Friday, December 17, 2010

Green lights for a stronger recovery

The first chart shows the level of the Index of Leading Indicators, while the bottom chart shows the year-over-year change in the index. Two things stand out: One, the index is moving higher and showing absolutely no sign of any economic slowdown. Two, as the top chart suggests, the growth in the index over the past several decades has been impressive, and not at all like the stagnant conditions which prevailed during the great equity bear market of 1965-82. In other words, the index is a big green light for continued expansion and prosperity.

With the sea change in the direction of fiscal policy that began with the November elections and which has been confirmed now with the extension of the Bush tax cuts for everyone and for capital, plus the defeat of the last-gasp-of-the-big-spenders Omnibus spending bill yesterday, the private sector has a very good chance of generating a stronger recovery in the years to come. The private sector has been oppressed for years by increased regulatory burdens; investors and businesses have been reluctant to invest given the threat of a massive increase in tax burdens; and the huge increase in inefficient government spending and transfer payments has been a drag on overall productivity. Looking ahead, all of these headwinds should be reversing, or at least slowing down dramatically.

This amounts to a giant Christmas present for investors in equities and corporate debt. At the same time, it is a death knell for investors in Treasury notes and bonds, since they have been priced to a very gloomy economic growth outlook.


John said...


I am positioning myself for just such an occurance.

I have been reading your forcast for 2010 made in December of '09 and I think you did very well. You were a little off on a couple of things but you nailed what was most important to me...returns in the equity markets. Your 10 - 20% range was right in there...and a little conservative for smallcaps and emerging markets. I'm looking forward to your forcasts for 2011.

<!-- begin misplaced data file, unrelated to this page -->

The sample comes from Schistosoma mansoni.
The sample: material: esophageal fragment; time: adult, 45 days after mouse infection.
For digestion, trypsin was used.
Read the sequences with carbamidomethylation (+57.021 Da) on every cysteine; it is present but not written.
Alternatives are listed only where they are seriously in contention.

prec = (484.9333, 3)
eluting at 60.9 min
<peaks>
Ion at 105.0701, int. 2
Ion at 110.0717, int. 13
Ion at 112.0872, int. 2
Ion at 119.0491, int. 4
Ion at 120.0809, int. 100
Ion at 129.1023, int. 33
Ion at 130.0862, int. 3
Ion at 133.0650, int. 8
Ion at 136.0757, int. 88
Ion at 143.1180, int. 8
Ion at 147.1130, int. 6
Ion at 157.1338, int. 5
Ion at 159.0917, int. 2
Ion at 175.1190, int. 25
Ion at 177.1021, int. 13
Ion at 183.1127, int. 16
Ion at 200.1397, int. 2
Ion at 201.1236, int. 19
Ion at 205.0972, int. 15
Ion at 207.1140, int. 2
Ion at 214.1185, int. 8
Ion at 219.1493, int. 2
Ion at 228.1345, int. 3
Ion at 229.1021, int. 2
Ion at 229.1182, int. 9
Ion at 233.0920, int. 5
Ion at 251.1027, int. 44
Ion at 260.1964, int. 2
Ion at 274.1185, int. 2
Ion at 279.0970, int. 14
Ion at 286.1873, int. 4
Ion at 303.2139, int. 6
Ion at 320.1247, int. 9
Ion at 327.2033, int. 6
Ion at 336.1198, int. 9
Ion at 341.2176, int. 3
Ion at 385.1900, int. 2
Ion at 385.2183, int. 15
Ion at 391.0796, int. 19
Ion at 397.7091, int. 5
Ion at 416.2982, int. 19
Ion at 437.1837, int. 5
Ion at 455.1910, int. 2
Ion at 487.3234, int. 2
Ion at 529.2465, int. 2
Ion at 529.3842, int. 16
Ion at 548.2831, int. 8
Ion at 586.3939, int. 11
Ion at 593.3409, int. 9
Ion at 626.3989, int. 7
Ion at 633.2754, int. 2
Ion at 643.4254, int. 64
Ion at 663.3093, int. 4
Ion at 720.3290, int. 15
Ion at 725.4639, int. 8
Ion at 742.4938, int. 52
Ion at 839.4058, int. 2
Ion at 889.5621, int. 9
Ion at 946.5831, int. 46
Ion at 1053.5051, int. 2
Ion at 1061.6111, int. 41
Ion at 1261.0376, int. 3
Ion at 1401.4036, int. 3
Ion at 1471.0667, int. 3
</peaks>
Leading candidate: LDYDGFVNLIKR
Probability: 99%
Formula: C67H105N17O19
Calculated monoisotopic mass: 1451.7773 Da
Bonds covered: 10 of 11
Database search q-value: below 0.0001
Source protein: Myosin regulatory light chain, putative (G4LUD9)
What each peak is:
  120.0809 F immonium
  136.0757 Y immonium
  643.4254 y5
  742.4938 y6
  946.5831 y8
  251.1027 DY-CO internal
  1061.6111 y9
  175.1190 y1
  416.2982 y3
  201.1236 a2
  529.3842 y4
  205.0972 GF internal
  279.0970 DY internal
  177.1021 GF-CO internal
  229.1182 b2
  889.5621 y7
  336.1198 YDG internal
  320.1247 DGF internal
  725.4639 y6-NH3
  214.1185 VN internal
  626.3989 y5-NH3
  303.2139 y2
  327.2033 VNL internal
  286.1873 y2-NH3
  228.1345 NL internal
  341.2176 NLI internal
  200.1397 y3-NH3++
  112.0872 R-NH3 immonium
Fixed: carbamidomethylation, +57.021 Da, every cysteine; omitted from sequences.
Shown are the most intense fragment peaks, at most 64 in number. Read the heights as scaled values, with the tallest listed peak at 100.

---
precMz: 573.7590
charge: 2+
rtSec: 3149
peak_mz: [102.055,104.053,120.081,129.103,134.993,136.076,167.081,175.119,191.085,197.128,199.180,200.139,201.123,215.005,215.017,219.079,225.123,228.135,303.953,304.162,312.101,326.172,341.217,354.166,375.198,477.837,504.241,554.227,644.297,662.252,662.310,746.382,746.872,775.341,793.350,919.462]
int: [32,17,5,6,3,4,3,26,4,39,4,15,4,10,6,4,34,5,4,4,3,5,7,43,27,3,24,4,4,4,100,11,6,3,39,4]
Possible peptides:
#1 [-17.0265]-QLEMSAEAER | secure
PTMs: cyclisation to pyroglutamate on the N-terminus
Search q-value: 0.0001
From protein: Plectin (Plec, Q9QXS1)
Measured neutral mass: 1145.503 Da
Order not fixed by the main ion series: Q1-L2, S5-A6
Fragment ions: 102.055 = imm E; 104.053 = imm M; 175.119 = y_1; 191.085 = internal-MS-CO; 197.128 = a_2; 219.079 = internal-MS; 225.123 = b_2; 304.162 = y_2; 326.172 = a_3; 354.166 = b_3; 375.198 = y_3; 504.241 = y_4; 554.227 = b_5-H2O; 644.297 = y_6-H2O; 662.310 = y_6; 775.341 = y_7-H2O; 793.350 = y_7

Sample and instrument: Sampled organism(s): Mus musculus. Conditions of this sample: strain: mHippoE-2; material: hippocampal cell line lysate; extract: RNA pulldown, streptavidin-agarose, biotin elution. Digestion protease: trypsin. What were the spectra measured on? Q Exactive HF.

My comments will be few from now through new years eve. Many family commitments, as I am sure you will have. A very happy and safe holiday season to you and all your loved ones. I will be reading your posts as I have time.

Bill said...


How significant is the Euro-Zone issue regarding the recovery? It seems as though the governments never seem to do enough to quell the "crisis" Don't you think stocks would be much higher if this problem were under control?

CDLIC said...


What is your prediction for the longer term--1,5 and 10 years-- regarding debt: private, corporate, county, state and federal?

Scott Grannis said...

Bill: sure, it would be better to have the euro debt crisis resolved, but that is going to take time. Meanwhile, I welcome anything that makes it harder for governments to expand, and that is what this crisis is all about: too much spending. The euro debt crisis is forcing governments to tighten their belts, and in the long run that is a very good thing, provided, of course, that budgets are not balanced on the back of taxpayers but rather through spending cuts.

Scott Grannis said...

CDLIC: My crystal ball doesn't work too well past a few years. For now, Treasury debt is still very unattractive. I imagine there will be a few states that go belly up, so I would be reluctant to buy, say, California munis even though yields are relatively high. Corporate debt, particular high yield debt, looks attractive and should be a good investment over the next few years. The economy will be growing and liquidity will not be a problem, and that is a good formula for producing very low default rates.

septizoniom said...

your post is at odds with itself.
and you amatuerishly fail to analyze the components of lei.